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Profits Down At AT&T And SBC; Bundle, DSL Up

Declining profits at AT&T and SBC Communications underscore the struggles of the entire telecommunications industry, although both firms sought earnestly for a silver lining in their latest financial reports.

Both found some solace in the product bundle -- the packaging of different services in a single bundle typically local and long distance calling along with broadband. AT&T, which saw first quarter income of $304 million drop 47 percent, said its bundled services nevertheless grew more than 50 percent.

In a conference call Thursday, SBC chairman and CEO Edward Whitacre Jr. singled out SBC's bundle strategy as a bright spot. SBC's $1.9 billion in profits represented a 61 percent drop in profits. Whitacre also went out of the way to laud the acquisition of AT&T Wireless by Cingular, which is majority-owned by SBC. Earlier in the week AT&T Wireless reported a sharp drop in subscribers raising fears in some quarters that the final stages of the acquisition could be jeopardized.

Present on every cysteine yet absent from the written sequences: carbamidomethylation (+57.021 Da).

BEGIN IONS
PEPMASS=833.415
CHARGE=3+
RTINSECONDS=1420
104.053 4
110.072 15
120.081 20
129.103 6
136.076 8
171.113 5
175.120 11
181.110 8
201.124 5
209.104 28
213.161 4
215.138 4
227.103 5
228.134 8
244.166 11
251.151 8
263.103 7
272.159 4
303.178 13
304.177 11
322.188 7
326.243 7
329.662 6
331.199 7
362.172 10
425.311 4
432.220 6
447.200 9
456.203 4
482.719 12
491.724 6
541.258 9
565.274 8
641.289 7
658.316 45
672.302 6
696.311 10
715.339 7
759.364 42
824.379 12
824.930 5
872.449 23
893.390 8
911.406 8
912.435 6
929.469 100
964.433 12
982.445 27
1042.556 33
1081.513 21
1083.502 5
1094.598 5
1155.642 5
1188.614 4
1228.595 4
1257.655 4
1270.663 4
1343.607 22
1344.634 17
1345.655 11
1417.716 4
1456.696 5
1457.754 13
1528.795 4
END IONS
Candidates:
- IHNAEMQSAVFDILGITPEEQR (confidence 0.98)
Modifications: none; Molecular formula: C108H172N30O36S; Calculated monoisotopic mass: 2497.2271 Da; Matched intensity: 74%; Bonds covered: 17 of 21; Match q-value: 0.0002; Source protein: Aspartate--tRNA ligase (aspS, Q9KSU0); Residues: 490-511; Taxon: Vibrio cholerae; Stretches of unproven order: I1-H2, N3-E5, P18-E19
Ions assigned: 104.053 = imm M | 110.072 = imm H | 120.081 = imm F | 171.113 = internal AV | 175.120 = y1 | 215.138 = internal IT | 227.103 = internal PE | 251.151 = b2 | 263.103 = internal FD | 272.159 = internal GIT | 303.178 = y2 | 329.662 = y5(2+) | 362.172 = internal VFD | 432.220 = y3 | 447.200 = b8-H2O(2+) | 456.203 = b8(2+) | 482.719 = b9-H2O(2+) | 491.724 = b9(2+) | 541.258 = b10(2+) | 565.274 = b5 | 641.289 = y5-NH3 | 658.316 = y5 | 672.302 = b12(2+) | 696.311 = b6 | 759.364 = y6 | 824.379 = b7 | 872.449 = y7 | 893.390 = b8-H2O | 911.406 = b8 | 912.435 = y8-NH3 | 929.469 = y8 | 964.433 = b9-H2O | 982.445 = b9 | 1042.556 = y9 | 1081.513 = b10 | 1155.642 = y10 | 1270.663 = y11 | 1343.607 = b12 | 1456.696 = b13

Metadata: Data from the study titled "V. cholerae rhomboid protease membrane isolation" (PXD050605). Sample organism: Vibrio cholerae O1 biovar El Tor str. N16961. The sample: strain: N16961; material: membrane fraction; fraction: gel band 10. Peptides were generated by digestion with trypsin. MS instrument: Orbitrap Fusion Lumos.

"We weren't surprised by AT&T Wireless," said Whitacre. "The issues they have are fixable and they will be fixed." On Tuesday, AT&T Wireless reported a net loss of 367,000 subscribers in its last quarter.

Another bright spot for SBC was its 446,000 increase in DSL broadband lines to reach a total of four million -- a 60 percent increase in the past year. The DSL numbers underscored a Pew Internet and American Life Project report earlier in the week noting that DSL is beginning to overhaul cable modem broadband. Pew found that home use of broadband was up 60 in the past year.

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